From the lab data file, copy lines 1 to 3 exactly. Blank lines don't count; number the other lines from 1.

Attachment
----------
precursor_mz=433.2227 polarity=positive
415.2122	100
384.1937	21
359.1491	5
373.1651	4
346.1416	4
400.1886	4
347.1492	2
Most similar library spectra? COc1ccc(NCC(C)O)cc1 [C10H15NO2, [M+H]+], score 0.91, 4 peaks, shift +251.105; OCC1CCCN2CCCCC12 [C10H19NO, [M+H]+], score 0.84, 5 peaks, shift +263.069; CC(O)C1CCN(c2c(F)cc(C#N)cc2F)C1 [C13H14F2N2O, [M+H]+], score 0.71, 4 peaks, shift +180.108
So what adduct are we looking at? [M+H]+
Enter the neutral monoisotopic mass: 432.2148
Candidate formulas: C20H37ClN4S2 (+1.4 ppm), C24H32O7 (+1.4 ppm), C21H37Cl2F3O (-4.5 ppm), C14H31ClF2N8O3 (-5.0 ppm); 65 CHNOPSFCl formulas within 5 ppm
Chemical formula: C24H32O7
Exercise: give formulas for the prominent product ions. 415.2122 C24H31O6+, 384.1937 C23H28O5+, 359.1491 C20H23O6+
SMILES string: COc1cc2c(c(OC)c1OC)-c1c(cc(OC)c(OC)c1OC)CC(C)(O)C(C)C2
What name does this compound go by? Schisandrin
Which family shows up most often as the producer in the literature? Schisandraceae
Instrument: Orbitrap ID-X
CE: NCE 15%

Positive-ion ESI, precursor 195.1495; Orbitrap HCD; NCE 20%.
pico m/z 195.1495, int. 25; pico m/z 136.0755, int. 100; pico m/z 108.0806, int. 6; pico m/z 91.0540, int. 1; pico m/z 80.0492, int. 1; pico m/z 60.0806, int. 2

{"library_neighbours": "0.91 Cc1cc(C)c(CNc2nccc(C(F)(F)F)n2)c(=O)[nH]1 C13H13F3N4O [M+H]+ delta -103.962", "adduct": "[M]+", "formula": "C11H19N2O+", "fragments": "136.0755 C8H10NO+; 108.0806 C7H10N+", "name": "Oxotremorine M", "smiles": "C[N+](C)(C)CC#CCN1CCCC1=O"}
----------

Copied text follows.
precursor_mz=433.2227 polarity=positive
415.2122	100
384.1937	21